Xero - The accounting software. A very unglamorous answer I’m sorry. About a year into biz I realised that owning your own business really means you are now have to become an accountant and a spreadsheet, scheduling/planning wizard too. I hope I didn’t just pop anyones balloon. It should be obvious that business = lots of accounting but it was a weird realisation process for me because money has never and is still not a motivator for me. Personally, I was so used to being a freelancer where income can be so up and down which never really mattered to me, I don’t need a lot to get by so it never phased me too much.
However, when you start to add staff into the mix, you can’t be so nonchalant about the funds anymore. I have the responsibility of 15 peoples livelihoods in my hands, so I had to learn to take that seriously and start working to a calculated schedule in order to protect them and keep this thing afloat.
Q6. What (and who) is involved in the process of manufacturing?
So many people and process’s are involved in garment manufacturing!
A lot more than what people usually think, there are people out there that think clothes are popped out by a machine, but really there is so much manual labour involved.
To make it brief, your supply chain starts with the people harvesting your raw materials then there's the weaving team, dying team, embellishments, washing, pattern making, cutting, sewing, finishing, quality control...
Q7. What is your big hope and dream for your work?
I don’t really think I have one single big hope and dream. I feel like things change and evolve everyday, theres always a new opportunity I’m excited about, I don’t even know what I want to do next month let alone thinking too far into the future.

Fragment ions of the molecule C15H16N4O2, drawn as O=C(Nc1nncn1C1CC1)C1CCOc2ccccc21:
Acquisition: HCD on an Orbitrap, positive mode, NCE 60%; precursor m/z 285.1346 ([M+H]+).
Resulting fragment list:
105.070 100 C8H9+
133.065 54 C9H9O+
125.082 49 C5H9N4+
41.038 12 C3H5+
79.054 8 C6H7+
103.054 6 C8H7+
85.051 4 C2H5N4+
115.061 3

I just want to always keep growing and learning, so if I’m able to keep that going then I’ll be a happy girl.
Q8. What are your top 3 superpowers?
Well I definitely don’t think I have any superpowers. There are a lot of people out there that have talents and wizardry far beyond what I do. Any achievements or growth that i’ve had so far really boils down to my insane work ethic. Probably also my annoying trait of thinking nothing is too farfetched and just figuring out ways to make the 'impossible' work. Then there is the luck aspect of it all, without the people that have come into my life and made me who I am, things would look a lot different.
Q9. We’re all about women inspiring women. Who inspires you?
My mother. This is not a bias answer.
Q10. What advice would you impart on the next generation of women, and women in business?
Slow and steady wins the race. But there is no race. Take your time, enjoy the ride and do things thoughtfully.
We’d love to ask….
In what ways are you supporting your favourite creators during these uncertain times?
During this covid weird time we wanted to open up a barter trade option for Last Layer. Returning to the roots of how our ancestors used to do ‘business’.
We all individually have something to offer wether is be tangible objects, skills, services, products, art, advice etc.
It’s been a scary time for everyone and it all seems pretty dismal for the time being in our community of artists and small business’s. We’re not oblivious to the fact that tangible objects won’t pay the bills but for us this could help to give purpose, keep us going and we’re excited to see what could come of it.